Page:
Absent an appeal to the High Court, Optus’ TV Now service infringes copyright. It is not, however, a threat to the whole of the Internet, cloud services – nor even, necessarily, to the use of cloud to record TV. Although there will, indubitably, be people crying doom – and in spite of the victors’ crowing, which includes AFL …
These sports are funded in part by the broadcast rights they sell. Optus were not paying for this. How can they in any way justify having this as a value add for their customers? Defending optus on technical grounds is a joke.
Paris because she knows about having content broadcasted without permission or payment
Re: Sorry but
Paris got paid.
Re: Sorry but
No-one is taking something for nothing here. The sport is getting paid.
Optus make no pretense to adding value to the sport, in pretty much the same way that your VCR doesn't add value to the sport. Optus was providing a cloud VCR, so you don't need to locate your hardware in your house, where it is subject to power-cuts, mis-configuration etc.
"The sport" still gets paid for all the users, just as if the users had their own hardware. The issue is that the sport sold the same broadcast rights twice, for TV and for PCs/phones.
Optus is using TV licenses to allow users to record and play back to phones and PCs - which users are allowed to do by law. Telstra are whinging because they didn't think anyone would use their rights to receive the TV signal and push it to their phones, or outsource the process and Telstra paid for a useless bit of paper.
"More money for sport" is not an excuse to allow this to continue. The leagues should have just sold the broadcast rights, not try to sell them "for tv" and "for phones", because there is no difference. Both devices are just a computer with a radio link. Phones just allow you to make voice calls as well, which not all TVs allow you to do. The "smarter" ones with Skype even allow you to do that, so the difference comes down to, "do you use AC or DC electricity and how big is your screen?" Its absurd.
This is just money-grubbing sport and Telstra with a pointless contract. Stop trying to "make markets," at least Optus tried to do something innovative and useful for the consumer.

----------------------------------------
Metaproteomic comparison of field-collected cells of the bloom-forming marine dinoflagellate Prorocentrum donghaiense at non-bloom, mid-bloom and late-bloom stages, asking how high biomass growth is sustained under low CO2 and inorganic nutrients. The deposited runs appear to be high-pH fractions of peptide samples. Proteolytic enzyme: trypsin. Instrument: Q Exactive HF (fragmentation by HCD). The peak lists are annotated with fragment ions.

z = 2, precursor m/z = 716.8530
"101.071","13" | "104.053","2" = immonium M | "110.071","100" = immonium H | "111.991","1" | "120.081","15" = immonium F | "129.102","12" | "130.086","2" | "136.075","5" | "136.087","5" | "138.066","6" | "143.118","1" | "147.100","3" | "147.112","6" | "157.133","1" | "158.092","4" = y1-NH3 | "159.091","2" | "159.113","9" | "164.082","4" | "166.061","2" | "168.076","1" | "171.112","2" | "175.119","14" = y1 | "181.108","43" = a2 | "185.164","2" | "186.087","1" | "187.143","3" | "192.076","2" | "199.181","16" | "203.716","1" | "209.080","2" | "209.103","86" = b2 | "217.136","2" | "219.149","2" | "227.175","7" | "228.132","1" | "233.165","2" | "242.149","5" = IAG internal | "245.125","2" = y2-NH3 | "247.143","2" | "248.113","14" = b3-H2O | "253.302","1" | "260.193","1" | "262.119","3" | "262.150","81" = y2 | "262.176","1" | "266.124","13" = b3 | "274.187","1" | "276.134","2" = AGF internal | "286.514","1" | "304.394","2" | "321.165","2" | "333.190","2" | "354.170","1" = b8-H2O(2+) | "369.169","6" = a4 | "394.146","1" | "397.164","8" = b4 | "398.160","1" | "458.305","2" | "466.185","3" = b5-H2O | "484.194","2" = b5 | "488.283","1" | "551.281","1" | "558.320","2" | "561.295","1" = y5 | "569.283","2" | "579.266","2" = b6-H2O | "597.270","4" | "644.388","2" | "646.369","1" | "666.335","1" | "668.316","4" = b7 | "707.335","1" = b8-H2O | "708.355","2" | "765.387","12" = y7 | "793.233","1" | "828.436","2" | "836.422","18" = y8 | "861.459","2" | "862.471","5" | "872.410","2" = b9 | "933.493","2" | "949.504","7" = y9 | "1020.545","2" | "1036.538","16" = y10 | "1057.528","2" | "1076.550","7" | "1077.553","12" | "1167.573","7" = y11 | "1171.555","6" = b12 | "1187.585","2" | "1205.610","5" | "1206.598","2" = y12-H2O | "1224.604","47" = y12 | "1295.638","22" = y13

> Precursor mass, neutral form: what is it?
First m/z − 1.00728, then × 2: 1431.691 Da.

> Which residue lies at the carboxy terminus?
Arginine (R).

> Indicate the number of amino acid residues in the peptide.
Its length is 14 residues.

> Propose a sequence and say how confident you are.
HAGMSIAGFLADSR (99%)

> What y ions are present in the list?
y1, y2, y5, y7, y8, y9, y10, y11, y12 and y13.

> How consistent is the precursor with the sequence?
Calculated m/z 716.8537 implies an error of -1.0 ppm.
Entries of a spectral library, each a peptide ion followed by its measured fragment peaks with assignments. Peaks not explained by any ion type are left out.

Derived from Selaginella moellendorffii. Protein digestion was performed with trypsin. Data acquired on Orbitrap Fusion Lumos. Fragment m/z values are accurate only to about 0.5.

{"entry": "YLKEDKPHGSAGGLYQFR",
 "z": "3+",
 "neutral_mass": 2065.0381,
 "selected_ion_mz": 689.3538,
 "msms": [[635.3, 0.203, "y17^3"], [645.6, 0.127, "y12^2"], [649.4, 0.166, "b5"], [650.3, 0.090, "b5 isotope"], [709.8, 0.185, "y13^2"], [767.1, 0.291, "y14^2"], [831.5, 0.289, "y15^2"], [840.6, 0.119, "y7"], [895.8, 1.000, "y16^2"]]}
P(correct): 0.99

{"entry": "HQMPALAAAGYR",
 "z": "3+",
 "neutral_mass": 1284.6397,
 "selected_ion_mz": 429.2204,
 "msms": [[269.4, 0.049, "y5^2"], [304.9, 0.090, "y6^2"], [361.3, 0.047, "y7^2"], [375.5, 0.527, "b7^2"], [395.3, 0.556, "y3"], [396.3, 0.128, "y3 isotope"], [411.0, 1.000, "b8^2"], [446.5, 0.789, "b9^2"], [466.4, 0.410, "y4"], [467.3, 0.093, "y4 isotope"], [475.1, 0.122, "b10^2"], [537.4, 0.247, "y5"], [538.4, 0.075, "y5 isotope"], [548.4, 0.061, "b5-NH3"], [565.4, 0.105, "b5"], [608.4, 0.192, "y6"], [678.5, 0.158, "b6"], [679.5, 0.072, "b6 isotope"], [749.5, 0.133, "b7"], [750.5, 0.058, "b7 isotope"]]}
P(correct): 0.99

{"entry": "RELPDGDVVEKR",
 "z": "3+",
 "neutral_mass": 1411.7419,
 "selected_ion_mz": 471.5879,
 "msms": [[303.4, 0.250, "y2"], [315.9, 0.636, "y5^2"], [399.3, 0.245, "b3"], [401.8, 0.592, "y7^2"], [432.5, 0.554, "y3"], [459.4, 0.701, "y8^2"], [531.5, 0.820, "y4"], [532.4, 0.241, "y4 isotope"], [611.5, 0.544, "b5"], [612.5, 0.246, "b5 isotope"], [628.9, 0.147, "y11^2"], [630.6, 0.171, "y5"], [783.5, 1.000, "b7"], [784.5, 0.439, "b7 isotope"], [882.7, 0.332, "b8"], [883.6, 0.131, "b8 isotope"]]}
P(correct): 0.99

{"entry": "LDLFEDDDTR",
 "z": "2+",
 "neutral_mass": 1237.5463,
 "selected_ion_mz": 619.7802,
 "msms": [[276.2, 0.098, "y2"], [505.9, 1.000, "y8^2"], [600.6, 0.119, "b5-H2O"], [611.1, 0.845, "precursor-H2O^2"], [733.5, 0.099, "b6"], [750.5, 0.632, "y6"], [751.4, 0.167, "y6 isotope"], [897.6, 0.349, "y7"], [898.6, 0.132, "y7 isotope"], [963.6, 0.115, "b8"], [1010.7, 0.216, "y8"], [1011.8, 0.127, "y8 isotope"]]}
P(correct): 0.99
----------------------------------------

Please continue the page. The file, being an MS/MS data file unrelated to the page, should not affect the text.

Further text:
I guess we can't have that, can we?
Re: Sorry but
Why do people keep grabbing the wrong end of this pineapple?
Neither technology nor the law exist to guarantee money to sports bodies. Just like any other business, if technology or the law make your business model obsolete you either adapt or quit.
The judgement seems reasonable. Provided that the TV is streamed by the user to the cloud storage and only then used by that person, it is as legal is if it was done entirely at home.
TV Now doing the copying is clearly not a case of 'by an individual for personal use'.
Ye Gods, how many ways can a hair be split
Jeezz, technology is straining things to breaking point.
Their Honours have jumped through some heroic loops to put this little train of logic together. I can't help but think is because they know in their heart the drafters of the law did not intend it to wipe out commercial sporting codes, and so they have tried to interpret in a way that doesn't.
All they've done is delay the inevitable. Anyone with a decent DVR can record these shows now - I do. Surely with the advent of the NBN device as simple as a toaster that can record it and play it to your phone can't be more than a decade away.
> These sports are funded in part by the broadcast rights they sell. Optus were not paying for this.
No, but the entity that broadcast the data and have gave it to Optus for free did pay for it. As @P.Lee said, Telstra paid for diddly squat. I am not sure how they managed to convince themselves the footage was worth something after it has been broadcast on free to air.
Re: Ye Gods, how many ways can a hair be split
You may call it splitting hairs. I call it the precise application of the law. It's what judges are paid to do. And in the end it protects us all.
Or to put it another way
would you trust a coder who thought that bothering to use the static keyword was "splitting hairs". like programming the law is about getting the rules right at the start so everyone can follow them without getting any nasty surprises.
I think this is absurd
I have set up this kind of service at home. Basically, I had a MythTV box, and all recordings were then available to me on any device (through a little custom jiggerypokery).
From what I have seen, they were providing this service but hosted in the "cloud". How can this be illegal? They may have added features the majority wouldn't have had access to, but that is just a feature of their site. In no way do I see that this is any more than providing a service which allows an individual to record something for their own personal use and play it back on the device of their choice.
If the law currently prohibits this, the law needs changing.
Re: I think this is absurd
To me it reads like the court got pressured to return the "right" verdict. Protect business profits over the actual Law.
Like you say it is possible for an individual to put together the same service by themselves. There is *no* carrier grade requirement. But it is not easy. So much so that I have not done it. I have an IceTV enabled PVR at home. Putting together MythTV (including storage), transcoder, and remote access portal is just "too much work" even for a tachie.
It could be done, one on one...
The Raspberry Pi is a $25 US 'computer'
Add a USB tuner, an antenna, a flash drive, and a little software; and you've got yourself a net-connected PVR that uses very little power.
If regulations mean that Optus has to be technically inefficient in building a one-for-one system; I dare say it could be done at a reasonable price.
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